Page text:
Many of the islands we visited on our trip looked like this. In fact, it was really weird when we encountered “civilization” of a town of 100 souls later in our voyage. Further down the coast of Isabela was a protected cove that had some of our neatest underwater encounters. We jumped in to find the water was remarkably colder than we had had previously. It was now 72 degrees, and on a later snorkel, registered 68 degrees. For those of you who probably snorkel in the Caribbean, the water there is close to 80 degrees. Jumping in literally took our breath away!

This bay gave us our first exposure to friendly and playful sea lions:


… a tropical penguin…AND… marine iguanas -


I couldn’t resist this photogenic crew:


This bay also treated us to flightless cormorants underwater. These islands are the only place in the world where cormorants evolved to be flightless.

This cove also had the largest concentration of green sea turtles that we had ever seen (note how shallow)

I don’t have a blockbuster finish for this post. Here’s one of the many sunrises we were treated to on our 0600 excursions -



We embarked on our 2 week exploration of most of the islands aboard a small boat, along with 12 other intrepid souls. Our first stop was this blindingly white strip of sand -


where we literally had to tiptoe around the occupants.


While walking along the beach, we came upon this marine iguana on a whale skeleton, as if he was posing for us:


And this was just the first afternoon after boarding the boat! Our group of 14 quickly bonded over 6 am excursions and ocean snorkeling trips.

Speaking of early morning hikes, the next day found us nose to beak with a noisy colony of Great Frigate birds.


When a male is trying to attract a mate, he extends his neck pouch and wings and calls to her. These 2 pairs are seemingly happy, but a guy can’t be too sure, can he?

We also saw both morphotypes of red-footed boobies - white:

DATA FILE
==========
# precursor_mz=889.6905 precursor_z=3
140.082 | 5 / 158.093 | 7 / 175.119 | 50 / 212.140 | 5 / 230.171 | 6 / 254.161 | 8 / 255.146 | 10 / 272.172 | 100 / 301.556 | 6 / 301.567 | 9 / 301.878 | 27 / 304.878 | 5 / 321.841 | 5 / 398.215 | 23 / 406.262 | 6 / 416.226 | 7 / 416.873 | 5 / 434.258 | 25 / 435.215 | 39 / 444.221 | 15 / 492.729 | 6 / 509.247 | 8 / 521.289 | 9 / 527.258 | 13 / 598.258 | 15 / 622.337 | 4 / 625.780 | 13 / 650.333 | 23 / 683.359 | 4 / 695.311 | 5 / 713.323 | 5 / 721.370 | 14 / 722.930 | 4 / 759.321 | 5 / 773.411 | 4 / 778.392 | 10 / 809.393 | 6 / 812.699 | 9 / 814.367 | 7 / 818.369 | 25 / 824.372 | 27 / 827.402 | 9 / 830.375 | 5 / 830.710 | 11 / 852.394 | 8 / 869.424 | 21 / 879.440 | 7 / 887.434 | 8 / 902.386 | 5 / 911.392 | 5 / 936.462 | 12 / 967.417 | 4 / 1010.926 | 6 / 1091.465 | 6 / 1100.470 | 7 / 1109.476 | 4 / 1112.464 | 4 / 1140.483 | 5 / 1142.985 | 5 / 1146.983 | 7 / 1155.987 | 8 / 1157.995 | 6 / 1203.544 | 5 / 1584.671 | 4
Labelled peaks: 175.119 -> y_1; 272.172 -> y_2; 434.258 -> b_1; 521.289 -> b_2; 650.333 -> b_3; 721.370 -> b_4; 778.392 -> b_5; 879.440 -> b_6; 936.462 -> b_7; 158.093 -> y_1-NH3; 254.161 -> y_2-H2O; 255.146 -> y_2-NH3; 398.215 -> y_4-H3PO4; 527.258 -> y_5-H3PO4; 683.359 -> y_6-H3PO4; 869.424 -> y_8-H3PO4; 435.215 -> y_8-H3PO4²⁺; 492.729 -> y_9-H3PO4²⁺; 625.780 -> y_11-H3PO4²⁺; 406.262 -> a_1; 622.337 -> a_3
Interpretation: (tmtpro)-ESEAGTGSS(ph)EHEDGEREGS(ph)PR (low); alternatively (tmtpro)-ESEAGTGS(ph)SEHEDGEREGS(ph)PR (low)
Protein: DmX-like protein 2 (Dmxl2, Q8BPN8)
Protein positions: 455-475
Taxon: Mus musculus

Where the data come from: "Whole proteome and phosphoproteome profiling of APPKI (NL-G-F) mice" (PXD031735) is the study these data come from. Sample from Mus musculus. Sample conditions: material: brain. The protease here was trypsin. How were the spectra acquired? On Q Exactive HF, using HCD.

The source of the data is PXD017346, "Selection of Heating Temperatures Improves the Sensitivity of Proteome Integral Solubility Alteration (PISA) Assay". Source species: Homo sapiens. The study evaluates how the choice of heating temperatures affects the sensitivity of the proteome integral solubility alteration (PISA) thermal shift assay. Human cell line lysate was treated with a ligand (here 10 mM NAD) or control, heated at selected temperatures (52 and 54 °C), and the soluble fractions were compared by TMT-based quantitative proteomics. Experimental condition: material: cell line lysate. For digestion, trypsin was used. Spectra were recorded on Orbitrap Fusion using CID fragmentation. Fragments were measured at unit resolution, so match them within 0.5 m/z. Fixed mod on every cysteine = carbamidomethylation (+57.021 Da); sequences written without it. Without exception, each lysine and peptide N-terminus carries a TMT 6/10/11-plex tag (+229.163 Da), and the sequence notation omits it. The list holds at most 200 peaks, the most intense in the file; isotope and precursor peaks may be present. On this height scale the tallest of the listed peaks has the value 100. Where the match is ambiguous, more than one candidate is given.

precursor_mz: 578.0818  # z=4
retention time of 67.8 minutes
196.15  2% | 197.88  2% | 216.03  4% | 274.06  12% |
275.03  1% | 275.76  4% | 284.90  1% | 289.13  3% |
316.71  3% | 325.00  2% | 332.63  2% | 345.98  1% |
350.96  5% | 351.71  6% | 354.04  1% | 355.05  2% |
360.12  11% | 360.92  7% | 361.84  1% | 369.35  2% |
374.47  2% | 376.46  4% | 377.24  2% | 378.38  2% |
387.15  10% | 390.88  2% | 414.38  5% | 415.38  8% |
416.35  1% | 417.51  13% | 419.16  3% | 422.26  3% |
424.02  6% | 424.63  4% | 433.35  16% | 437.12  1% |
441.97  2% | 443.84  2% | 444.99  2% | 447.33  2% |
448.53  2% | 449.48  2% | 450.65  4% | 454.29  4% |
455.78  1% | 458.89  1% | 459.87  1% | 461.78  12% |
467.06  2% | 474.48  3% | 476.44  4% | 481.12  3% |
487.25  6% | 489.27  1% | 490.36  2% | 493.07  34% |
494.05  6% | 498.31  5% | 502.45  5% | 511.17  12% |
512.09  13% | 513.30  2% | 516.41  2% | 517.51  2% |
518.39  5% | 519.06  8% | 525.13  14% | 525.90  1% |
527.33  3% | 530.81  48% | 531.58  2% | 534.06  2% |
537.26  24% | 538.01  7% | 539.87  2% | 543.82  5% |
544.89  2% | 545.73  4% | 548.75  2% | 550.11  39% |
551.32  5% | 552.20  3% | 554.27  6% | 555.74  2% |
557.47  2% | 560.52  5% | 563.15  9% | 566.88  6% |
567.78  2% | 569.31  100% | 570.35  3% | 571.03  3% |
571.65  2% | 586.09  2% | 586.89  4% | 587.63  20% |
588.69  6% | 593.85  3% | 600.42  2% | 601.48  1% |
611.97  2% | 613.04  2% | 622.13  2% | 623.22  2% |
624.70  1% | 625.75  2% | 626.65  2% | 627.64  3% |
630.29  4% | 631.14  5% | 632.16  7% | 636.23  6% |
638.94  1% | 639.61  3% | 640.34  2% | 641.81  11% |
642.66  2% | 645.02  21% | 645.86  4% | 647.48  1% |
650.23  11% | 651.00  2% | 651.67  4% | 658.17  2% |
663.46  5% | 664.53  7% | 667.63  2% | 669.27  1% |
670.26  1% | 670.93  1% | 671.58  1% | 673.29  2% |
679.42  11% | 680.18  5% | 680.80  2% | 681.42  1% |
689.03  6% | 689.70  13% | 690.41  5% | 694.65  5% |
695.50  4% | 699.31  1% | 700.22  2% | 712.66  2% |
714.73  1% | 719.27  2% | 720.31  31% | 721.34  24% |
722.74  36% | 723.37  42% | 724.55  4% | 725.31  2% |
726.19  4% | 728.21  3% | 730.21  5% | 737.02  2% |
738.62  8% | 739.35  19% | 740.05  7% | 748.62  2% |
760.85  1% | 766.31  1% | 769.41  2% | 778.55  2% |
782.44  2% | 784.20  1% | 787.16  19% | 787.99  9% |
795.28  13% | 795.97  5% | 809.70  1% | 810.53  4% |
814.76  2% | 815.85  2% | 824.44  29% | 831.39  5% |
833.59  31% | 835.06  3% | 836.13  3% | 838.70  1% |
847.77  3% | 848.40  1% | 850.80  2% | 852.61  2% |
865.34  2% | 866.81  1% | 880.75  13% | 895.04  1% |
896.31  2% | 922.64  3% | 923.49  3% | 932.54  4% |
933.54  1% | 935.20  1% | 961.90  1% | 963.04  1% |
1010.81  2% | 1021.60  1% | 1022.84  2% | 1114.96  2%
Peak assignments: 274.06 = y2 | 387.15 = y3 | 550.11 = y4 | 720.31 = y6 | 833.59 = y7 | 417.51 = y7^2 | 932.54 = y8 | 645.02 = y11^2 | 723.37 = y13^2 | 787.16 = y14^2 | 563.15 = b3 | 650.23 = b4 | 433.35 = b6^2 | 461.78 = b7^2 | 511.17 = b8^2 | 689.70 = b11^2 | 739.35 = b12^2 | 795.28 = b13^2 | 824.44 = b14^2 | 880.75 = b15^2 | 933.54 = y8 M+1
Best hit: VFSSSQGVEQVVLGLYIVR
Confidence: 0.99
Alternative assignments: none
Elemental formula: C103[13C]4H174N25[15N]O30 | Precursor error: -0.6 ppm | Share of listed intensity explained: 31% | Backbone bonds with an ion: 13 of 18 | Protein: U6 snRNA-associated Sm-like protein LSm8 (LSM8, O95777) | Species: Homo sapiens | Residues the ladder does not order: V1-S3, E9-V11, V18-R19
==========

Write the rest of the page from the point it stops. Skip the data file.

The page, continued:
and brown -


The red-footed boobies nest in mangrove trees, while the Nazca boobies make nests of twigs and pebbles on the ground:


Later that same day, we made another landing and hiked up onto a plateau where we were treated to a Short eared owl snoozing after a successful hunt. I was so glad I had brought my long lens to get these great close-ups, but sometimes the animals were so close, I had to switch back to my short one!


In my next post, I’ll include a video of this guy:


Steve and I felt like we’d died and gone to heaven to be just snorkeling and see several Scalloped Hammerhead sharks mere inches below us! Again, this was all on our first full day!! Awesome.

Quito, Ecuador

Before we headed to the Galapagos for our 2 week exploration, we had a day to check out Quito. The first thing we did was go up the aerial tram for awesome views of the city and surrounding mountains. Quito sits at 9350 ft. and the tram took us up to 12,950 ft. Since we had just flown in from Miami at sea level, this was quite a difference. Last year, I hadn’t noticed the altitude much, as we had plenty of time to become acclimated, but this time, I really noticed the headache, dizziness and breathlessness when just climbing a few steps after we got off the tram.


Of course we headed on up to the swings that we could swing out over the edge of a cliff at 13,450 ft!


For those who don’t read Spanish, that translates to “swing in the clouds”. I was thinking of my sister, Ann, when we had this picture taken:


The views from the top of the world were breath-taking.


We then wandered down into Old Town, and couldn’t figure out why everyone was spraying each other with foam, until we remembered that the next day was Mardi Gras (and at least in Quito, the Monday before is a holiday, and the streets were packed). We managed to not get too soaked, and saw a number of churches and nice government buildings from the 1700s, as well as the Plaza Grande, that reminded us of the square in Arequipa, Peru.


The Basilica towered over the city, and this view begins to hint at the “verticality” of the city (we hiked up and down LOTS of streets).


When learning there was the chance to climb up the clock tower, guess what we did?


There were great views of the city:


… as well as their version of gargoyle water spouts (different bird species). {expand the picture to get more details}


The last 2 in the line, frigate and pelican, give a nice segue to our upcoming adventures in the Galapagos.


Stay tuned, for many more little friends…